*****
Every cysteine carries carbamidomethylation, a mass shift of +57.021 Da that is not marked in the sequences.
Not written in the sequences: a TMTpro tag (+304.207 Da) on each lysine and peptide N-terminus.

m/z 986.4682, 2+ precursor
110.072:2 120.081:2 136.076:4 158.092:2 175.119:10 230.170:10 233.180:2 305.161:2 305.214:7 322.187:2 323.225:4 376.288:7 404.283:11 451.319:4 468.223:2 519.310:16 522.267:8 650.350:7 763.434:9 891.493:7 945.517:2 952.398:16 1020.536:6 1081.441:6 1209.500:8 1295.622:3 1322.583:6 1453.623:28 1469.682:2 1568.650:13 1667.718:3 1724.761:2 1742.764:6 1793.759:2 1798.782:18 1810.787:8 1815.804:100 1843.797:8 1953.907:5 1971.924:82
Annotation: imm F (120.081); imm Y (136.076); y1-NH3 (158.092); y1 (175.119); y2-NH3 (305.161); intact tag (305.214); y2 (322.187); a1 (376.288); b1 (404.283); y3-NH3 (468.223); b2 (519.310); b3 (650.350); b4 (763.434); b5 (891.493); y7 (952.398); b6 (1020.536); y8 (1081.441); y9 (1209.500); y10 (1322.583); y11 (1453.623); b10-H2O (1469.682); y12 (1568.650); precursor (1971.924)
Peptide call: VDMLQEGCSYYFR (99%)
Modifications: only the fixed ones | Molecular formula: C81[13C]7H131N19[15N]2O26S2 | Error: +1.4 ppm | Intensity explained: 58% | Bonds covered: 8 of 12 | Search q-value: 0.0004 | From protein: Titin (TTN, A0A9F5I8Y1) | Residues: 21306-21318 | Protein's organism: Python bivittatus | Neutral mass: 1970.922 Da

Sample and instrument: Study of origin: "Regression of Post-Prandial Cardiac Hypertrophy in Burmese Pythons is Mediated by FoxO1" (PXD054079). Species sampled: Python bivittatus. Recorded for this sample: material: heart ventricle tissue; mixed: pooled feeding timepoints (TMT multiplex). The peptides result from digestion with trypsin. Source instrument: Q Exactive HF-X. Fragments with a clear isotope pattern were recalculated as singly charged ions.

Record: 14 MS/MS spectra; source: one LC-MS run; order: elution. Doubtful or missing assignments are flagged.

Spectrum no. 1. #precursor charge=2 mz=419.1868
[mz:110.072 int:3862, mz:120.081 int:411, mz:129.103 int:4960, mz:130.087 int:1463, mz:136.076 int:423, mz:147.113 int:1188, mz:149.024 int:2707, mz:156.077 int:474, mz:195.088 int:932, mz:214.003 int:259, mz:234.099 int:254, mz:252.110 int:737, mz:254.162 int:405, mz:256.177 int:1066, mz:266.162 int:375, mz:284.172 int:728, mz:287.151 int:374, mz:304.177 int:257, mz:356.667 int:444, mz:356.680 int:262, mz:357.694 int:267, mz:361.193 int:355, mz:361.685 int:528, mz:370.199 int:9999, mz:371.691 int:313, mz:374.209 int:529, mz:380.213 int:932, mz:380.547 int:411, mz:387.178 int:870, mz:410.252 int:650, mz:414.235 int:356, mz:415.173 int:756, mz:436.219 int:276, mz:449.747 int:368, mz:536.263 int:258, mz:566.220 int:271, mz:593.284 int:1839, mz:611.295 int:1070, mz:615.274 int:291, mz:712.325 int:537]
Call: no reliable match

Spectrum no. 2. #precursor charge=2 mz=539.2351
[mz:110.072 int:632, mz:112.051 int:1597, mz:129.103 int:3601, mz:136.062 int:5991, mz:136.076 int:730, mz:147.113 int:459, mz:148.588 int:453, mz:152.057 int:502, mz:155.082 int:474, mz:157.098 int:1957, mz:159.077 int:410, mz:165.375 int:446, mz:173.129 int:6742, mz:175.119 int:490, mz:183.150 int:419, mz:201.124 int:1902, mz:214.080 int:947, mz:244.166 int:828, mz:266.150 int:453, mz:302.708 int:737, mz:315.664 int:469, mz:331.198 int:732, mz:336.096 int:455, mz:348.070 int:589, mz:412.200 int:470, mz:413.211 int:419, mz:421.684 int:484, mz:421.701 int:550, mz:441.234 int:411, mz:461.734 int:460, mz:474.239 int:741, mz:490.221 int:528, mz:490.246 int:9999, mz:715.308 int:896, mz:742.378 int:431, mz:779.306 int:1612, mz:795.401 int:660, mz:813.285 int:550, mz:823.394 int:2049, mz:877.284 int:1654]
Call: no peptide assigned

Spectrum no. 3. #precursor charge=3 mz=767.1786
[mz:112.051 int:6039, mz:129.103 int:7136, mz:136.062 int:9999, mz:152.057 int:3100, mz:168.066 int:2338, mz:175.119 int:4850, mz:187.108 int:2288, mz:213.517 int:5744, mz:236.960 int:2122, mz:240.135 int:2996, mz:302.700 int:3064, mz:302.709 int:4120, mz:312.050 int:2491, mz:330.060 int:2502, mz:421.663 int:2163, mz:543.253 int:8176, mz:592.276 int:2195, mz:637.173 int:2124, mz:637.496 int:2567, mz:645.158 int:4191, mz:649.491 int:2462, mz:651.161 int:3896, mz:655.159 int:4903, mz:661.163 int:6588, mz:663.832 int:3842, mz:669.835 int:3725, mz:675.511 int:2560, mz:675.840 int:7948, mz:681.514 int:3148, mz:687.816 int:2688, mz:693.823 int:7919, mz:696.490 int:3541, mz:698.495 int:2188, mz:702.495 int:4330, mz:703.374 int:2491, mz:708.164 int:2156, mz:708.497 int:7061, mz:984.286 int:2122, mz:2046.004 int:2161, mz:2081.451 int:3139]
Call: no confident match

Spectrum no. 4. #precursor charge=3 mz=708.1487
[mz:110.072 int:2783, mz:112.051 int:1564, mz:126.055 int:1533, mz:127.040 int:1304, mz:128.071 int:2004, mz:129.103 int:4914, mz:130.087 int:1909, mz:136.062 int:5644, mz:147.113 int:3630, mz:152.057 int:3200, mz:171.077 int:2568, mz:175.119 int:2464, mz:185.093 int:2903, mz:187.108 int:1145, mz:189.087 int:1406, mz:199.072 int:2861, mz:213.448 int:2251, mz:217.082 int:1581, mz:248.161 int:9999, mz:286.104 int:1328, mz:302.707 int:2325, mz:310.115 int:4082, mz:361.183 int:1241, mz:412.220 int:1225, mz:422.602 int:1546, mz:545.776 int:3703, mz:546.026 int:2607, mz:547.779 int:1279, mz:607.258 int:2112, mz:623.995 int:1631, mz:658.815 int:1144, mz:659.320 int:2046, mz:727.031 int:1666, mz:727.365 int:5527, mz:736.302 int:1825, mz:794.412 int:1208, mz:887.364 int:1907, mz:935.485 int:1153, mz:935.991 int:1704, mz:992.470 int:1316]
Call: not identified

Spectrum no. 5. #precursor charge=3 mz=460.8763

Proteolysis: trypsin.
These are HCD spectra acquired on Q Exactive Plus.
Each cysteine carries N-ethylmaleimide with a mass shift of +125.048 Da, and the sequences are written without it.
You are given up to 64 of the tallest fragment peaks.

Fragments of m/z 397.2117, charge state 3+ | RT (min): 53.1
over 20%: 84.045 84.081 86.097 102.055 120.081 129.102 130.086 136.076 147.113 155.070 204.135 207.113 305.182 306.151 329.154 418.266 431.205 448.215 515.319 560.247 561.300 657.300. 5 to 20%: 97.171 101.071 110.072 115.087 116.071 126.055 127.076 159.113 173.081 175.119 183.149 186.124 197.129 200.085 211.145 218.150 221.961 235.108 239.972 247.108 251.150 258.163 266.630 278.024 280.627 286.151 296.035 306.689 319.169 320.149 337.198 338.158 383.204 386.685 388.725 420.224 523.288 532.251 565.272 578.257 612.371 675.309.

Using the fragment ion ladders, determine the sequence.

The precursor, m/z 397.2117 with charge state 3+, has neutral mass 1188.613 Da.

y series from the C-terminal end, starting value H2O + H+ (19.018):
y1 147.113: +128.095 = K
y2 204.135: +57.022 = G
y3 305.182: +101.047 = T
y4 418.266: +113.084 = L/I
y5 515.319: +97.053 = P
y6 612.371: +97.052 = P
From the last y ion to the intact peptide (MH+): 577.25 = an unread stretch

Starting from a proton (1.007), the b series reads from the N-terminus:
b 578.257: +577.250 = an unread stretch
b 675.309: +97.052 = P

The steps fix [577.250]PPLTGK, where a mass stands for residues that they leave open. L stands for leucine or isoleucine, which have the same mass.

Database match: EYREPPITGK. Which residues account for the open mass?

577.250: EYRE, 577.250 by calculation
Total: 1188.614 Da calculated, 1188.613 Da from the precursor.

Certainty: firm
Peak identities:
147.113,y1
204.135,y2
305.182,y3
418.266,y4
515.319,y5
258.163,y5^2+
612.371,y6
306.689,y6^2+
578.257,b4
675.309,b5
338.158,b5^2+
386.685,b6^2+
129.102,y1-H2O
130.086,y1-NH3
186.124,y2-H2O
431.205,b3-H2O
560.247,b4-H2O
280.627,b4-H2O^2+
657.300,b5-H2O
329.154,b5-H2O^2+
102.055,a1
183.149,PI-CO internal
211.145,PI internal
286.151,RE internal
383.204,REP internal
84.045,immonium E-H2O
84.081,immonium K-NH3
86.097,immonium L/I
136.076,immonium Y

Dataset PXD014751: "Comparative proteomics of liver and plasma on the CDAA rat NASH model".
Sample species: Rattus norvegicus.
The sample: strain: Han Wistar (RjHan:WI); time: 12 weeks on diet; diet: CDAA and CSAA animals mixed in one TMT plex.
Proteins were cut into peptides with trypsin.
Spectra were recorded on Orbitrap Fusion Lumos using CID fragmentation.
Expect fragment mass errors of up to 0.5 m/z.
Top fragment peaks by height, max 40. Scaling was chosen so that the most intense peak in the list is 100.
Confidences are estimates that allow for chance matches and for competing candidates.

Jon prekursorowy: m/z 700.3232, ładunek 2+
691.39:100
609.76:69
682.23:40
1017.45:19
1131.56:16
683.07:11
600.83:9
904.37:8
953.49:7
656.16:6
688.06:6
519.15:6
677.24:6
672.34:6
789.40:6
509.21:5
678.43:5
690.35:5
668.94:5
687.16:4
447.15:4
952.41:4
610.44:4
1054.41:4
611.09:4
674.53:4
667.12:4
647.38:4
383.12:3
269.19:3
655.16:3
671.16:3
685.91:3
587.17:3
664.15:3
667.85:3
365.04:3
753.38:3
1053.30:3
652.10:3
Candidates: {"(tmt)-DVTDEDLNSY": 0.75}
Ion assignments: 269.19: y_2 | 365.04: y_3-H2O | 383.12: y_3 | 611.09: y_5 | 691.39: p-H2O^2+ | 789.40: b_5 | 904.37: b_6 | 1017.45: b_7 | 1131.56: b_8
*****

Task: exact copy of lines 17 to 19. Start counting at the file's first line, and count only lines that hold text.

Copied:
[mz:112.051 int:6039, mz:129.103 int:7136, mz:136.062 int:9999, mz:152.057 int:3100, mz:168.066 int:2338, mz:175.119 int:4850, mz:187.108 int:2288, mz:213.517 int:5744, mz:236.960 int:2122, mz:240.135 int:2996, mz:302.700 int:3064, mz:302.709 int:4120, mz:312.050 int:2491, mz:330.060 int:2502, mz:421.663 int:2163, mz:543.253 int:8176, mz:592.276 int:2195, mz:637.173 int:2124, mz:637.496 int:2567, mz:645.158 int:4191, mz:649.491 int:2462, mz:651.161 int:3896, mz:655.159 int:4903, mz:661.163 int:6588, mz:663.832 int:3842, mz:669.835 int:3725, mz:675.511 int:2560, mz:675.840 int:7948, mz:681.514 int:3148, mz:687.816 int:2688, mz:693.823 int:7919, mz:696.490 int:3541, mz:698.495 int:2188, mz:702.495 int:4330, mz:703.374 int:2491, mz:708.164 int:2156, mz:708.497 int:7061, mz:984.286 int:2122, mz:2046.004 int:2161, mz:2081.451 int:3139]
Call: no confident match

Spectrum no. 4. #precursor charge=3 mz=708.1487